"Both equal protection and due process emphasize the central aim of our entire judicial system--all people charged with crime must, so far as the law is concerned, 'stand on an equality before the bar of justice in every American court.'" Griffin v. Illinois, 351 U.S. 12, 17, 76 S.Ct. 585, 590, 100 L. Ed. 891, 898 (1956) (citation omitted). The State is not required, however, to purchase a stenographer's transcript in every case in which a defendant cannot buy one, Id., nor is the State required to provide a transcript of all proceedings held below. Draper v. Washington, 372 U.S. 487, 83 S. Ct. 774, 9 L. Ed. 2d 899 (1963). "[T]he fact that an appellant with funds may choose to waste his money by unnecessarily including in the record all of the transcripts does not mean that the State must waste its funds by providing what is unnecessary for adequate appellate review." Id. at 496, 83 S. Ct. at 779, 9 L. Ed. 2d at 905. The State is only required to provide an indigent defendant a record on appeal that is sufficient for adequate appellate review of the errors alleged regarding the proceedings below. Draper v. Washington, 372 U.S. 487, 83 S. Ct. 774, 9 L. Ed. 2d 899 (1963); Lane v. Brown, 372 U.S. 477, 83 S. Ct. 768, 9 L. Ed. 2d 892 (1963); Eskridge v. Washington State Bd. of Prison Terms and Paroles, 357 U.S. 214, 78 S. Ct. 1061, 2 L. Ed. 2d 1269 (1958); and Griffin v. Illinois, 351 U.S. 12, 76 S. Ct. 585, 100 L. Ed. 891 (1956).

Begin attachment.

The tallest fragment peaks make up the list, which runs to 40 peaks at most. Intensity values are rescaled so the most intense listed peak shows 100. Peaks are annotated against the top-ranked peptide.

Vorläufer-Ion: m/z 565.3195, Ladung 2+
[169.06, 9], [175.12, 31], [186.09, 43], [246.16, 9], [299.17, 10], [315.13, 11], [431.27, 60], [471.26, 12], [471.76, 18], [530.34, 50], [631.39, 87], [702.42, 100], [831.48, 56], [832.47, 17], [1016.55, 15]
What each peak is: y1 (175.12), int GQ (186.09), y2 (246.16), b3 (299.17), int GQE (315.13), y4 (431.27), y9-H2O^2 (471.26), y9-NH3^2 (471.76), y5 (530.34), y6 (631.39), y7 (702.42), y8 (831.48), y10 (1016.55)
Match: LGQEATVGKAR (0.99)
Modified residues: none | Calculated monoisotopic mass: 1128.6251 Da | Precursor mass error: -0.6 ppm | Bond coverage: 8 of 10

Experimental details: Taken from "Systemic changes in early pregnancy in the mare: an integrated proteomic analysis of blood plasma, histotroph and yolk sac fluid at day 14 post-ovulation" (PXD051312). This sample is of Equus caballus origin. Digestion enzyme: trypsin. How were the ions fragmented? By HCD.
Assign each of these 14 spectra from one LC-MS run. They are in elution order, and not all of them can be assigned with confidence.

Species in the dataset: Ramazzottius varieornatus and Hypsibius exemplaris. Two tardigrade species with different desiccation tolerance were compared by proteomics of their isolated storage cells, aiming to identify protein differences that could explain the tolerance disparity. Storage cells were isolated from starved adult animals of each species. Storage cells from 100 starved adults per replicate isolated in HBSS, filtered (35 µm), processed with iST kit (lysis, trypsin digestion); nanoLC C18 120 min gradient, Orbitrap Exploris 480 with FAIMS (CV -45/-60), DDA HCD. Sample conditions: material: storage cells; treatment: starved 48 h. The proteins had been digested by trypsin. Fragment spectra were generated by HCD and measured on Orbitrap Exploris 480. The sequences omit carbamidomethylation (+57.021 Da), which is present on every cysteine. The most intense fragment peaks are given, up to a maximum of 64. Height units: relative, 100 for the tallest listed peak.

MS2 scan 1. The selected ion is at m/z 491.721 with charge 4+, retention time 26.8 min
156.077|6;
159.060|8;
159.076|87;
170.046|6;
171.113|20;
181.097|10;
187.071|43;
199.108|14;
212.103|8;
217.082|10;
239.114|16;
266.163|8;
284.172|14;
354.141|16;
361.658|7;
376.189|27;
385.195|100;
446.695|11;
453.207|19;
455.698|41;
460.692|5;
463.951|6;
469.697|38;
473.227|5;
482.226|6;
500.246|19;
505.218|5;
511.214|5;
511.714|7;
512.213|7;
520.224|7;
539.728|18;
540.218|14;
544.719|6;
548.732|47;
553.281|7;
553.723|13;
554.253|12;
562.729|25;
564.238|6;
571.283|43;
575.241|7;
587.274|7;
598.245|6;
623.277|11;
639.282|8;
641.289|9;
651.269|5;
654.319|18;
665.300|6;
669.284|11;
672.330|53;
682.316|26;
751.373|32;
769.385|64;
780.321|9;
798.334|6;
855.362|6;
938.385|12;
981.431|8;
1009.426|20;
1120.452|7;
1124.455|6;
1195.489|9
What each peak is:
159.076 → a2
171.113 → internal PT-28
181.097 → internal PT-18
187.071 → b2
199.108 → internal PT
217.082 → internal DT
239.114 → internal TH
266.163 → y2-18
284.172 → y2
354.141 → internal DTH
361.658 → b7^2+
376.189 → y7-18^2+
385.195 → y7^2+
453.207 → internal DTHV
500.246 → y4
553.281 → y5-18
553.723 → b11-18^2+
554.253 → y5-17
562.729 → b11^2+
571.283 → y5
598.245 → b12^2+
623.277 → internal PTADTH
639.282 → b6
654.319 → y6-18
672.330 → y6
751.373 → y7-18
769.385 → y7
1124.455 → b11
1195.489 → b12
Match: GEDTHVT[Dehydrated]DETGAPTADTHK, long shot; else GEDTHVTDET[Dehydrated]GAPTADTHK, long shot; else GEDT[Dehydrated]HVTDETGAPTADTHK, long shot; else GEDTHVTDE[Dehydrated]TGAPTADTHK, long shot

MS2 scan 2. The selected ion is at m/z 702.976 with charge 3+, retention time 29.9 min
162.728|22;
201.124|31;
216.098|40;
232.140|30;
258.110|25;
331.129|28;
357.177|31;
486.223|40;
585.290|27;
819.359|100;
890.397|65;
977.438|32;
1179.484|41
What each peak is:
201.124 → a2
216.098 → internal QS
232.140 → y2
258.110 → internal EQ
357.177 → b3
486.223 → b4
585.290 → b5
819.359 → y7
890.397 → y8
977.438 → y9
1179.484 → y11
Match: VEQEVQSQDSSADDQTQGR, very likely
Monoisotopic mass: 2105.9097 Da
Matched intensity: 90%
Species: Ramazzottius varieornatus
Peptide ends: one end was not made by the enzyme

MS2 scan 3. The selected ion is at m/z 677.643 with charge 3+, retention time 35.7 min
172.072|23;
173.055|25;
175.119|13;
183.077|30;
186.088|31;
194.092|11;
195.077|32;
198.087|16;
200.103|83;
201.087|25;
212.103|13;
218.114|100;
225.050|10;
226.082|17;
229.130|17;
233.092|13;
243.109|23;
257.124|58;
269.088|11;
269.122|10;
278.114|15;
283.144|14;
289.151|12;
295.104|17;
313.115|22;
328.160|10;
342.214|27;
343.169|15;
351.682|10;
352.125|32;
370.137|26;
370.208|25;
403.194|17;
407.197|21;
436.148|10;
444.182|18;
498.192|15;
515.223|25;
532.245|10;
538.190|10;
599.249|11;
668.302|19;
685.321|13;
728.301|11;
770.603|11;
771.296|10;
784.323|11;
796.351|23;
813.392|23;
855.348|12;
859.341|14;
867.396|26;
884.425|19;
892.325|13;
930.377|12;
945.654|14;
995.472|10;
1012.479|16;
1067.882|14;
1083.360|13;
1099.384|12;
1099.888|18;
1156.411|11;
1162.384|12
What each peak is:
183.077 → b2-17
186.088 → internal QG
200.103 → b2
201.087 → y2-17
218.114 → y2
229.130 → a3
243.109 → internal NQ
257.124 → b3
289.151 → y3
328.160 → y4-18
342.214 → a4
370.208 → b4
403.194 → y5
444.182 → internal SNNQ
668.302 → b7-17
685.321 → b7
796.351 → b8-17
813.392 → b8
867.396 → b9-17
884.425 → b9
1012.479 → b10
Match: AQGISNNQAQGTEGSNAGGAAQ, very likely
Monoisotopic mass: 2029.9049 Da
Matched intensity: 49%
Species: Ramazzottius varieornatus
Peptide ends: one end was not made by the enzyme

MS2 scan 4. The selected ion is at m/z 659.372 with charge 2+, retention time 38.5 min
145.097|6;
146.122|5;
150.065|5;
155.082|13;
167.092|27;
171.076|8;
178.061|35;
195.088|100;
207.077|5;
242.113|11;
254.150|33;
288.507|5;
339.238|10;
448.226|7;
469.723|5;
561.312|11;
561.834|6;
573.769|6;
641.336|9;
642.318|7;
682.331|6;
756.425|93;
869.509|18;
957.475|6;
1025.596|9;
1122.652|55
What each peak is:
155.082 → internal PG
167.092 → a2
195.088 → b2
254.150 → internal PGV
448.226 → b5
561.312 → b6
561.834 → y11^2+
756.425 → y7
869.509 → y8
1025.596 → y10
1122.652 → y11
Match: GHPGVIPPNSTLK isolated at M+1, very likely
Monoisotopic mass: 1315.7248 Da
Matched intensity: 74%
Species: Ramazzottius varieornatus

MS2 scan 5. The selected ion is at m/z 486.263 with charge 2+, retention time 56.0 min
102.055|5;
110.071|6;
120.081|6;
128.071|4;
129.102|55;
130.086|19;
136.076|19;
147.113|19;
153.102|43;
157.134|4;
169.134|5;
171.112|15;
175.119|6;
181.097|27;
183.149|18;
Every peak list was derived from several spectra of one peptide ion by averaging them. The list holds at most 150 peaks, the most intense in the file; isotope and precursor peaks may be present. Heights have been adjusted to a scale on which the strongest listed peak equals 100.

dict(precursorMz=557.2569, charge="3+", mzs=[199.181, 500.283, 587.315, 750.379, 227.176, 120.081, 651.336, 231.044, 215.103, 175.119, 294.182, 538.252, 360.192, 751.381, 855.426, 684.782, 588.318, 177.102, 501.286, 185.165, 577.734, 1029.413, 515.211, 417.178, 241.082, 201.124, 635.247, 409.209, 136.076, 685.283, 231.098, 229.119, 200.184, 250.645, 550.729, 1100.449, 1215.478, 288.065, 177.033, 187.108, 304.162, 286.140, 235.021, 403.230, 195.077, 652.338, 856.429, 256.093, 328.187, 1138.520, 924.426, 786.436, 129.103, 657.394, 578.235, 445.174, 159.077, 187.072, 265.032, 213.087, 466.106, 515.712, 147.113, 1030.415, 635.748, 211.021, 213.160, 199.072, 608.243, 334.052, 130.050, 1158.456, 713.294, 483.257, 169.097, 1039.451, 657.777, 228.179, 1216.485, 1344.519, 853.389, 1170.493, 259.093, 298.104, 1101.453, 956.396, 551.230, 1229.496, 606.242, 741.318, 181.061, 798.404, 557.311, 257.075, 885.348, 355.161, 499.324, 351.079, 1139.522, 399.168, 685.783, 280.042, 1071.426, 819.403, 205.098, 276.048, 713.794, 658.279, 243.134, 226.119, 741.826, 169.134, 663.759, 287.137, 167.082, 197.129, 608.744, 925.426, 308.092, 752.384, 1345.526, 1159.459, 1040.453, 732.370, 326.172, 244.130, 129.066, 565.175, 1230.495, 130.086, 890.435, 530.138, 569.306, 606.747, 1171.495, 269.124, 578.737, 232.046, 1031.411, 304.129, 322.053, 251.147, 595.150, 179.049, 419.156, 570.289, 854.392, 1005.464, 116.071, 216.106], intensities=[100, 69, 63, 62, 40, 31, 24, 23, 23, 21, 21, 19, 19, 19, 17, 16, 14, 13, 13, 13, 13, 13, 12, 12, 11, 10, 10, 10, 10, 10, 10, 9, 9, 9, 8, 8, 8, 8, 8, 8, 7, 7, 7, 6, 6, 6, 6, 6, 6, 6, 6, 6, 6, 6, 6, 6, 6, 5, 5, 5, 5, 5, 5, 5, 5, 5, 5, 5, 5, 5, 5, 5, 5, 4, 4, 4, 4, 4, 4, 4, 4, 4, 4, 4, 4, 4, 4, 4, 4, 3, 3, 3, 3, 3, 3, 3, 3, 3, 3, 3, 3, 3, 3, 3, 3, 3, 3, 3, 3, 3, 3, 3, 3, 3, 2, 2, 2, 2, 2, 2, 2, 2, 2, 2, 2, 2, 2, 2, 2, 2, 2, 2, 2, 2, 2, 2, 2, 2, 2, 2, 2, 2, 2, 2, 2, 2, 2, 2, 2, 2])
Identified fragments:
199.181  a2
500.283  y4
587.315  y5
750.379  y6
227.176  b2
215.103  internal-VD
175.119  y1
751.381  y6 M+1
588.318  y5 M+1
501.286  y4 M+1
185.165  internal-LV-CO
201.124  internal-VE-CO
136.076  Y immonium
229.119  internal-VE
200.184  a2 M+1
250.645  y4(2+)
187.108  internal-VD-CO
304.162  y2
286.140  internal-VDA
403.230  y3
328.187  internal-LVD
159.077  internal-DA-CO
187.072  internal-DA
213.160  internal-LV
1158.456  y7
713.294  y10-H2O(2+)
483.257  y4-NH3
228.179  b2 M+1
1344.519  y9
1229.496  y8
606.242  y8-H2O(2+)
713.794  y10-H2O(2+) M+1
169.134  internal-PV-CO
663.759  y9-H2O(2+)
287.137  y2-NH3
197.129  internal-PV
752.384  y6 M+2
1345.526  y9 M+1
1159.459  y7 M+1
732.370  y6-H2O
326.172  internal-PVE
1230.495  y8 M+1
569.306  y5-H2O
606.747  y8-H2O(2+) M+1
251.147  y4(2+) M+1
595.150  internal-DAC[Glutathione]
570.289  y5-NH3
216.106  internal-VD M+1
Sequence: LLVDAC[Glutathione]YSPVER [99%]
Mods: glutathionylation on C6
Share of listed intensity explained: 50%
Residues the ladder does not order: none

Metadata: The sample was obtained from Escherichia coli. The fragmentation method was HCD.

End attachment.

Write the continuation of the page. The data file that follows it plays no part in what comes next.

In this case, neither the Defendant nor the State offered any testimony during the hearing held on August 28, 2000. The Defendant . . . did offer two documents into evidence, which were both admitted and made part of the record on appeal. Those documents did not provide any information regarding the Defendant. They were simply cover pages of addenda to the presentence investigation reports of two other defendants who were sentenced by two other judges. The documents simply showed that those defendants, whose names, offenses, and case numbers were excised from the documents, had each been sentenced to a retained jurisdiction.

A transcript of the hearing would have shown only the arguments, if any, Defendant's counsel made during the hearing in an attempt to convince the district court to grant the Defendant leniency. A transcript of the hearing is not necessary for the Defendant to argue on appeal why it was an abuse of discretion for the district court not to grant the leniency requested. In fact, a defendant does not even have the right to a hearing on a motion for reduction of sentence, State v. Hoffman, 112 Idaho 114, 730 P.2d 1034 (Ct. App. 1986); IDAHO R. CRIM. P. 35, nor is the district court required to enter findings to support its denial of the motion, State v. Ojeda, 119 Idaho 862, 810 P.2d 1148 (Ct. App. 1991). When a motion to reduce sentence is supported solely by documentary evidence and no hearing is held, the denial of that motion can be adequately reviewed on appeal based upon the evidence in the record. See State v. Ojeda, 119 Idaho 862, 810 P.2d 1148 (Ct. App. 1991); and State v. Hoffman, ...